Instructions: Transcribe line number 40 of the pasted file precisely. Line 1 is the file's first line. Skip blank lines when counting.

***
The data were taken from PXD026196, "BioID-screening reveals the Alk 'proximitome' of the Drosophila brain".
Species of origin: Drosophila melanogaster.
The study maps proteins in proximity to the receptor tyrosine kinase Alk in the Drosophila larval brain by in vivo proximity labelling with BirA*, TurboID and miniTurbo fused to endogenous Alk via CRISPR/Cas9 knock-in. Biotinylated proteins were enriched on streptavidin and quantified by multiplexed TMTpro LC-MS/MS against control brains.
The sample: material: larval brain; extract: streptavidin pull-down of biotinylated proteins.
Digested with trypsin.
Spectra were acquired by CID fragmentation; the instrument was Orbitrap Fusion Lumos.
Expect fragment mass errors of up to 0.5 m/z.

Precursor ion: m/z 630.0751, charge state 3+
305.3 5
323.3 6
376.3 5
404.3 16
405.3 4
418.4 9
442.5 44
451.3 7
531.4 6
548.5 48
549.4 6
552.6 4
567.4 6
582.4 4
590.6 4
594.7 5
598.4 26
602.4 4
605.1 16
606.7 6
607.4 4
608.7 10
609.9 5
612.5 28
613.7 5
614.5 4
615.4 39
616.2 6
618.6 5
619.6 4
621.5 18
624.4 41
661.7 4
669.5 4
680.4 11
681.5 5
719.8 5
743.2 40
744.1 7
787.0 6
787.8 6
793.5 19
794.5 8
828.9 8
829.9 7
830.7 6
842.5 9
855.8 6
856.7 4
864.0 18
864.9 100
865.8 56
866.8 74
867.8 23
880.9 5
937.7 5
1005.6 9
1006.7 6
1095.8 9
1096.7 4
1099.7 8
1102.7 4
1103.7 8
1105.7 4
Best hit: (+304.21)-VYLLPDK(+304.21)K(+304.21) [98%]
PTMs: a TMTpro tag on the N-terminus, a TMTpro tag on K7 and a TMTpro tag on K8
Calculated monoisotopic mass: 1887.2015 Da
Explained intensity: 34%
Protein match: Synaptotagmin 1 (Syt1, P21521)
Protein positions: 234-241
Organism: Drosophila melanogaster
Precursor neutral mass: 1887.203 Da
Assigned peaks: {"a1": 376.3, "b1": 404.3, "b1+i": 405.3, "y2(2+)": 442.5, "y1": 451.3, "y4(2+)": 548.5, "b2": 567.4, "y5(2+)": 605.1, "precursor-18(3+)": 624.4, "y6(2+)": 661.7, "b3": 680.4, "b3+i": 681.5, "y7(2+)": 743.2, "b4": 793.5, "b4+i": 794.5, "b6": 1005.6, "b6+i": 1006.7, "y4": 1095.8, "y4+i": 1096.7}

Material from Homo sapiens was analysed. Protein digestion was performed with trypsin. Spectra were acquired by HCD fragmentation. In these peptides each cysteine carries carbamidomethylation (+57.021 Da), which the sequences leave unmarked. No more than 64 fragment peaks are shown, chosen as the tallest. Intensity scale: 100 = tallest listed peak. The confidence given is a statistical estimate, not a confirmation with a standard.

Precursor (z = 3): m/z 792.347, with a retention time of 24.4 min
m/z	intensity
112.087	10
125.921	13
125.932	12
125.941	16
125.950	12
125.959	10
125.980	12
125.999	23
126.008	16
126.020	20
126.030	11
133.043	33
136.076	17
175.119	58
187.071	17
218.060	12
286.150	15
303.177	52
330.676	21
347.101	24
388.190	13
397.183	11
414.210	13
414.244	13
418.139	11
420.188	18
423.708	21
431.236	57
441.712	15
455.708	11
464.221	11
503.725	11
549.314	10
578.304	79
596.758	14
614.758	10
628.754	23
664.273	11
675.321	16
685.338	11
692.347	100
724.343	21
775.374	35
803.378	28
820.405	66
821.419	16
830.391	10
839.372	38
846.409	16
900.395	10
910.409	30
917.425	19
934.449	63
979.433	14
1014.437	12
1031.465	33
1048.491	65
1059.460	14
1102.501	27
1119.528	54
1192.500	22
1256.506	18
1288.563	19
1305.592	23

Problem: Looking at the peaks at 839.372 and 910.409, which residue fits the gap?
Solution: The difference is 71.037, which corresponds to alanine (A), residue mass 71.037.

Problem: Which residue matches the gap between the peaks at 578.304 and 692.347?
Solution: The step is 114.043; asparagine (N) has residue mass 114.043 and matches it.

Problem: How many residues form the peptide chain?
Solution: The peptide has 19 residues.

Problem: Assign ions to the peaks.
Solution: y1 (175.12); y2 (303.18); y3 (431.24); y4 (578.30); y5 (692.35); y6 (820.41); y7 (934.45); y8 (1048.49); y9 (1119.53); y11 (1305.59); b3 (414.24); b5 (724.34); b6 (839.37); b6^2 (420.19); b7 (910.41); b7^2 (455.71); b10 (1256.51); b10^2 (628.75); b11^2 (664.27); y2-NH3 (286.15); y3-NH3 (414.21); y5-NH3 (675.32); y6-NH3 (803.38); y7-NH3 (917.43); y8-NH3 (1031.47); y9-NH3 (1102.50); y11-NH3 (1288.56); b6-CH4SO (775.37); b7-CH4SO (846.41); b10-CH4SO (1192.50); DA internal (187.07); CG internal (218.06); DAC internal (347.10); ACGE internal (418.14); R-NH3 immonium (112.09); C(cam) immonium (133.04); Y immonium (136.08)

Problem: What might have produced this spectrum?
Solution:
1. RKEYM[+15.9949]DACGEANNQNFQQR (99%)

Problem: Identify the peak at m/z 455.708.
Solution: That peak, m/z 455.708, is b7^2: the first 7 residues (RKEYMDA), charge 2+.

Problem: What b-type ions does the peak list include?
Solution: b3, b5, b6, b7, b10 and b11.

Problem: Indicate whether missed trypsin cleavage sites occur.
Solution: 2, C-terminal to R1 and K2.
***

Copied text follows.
624.4 41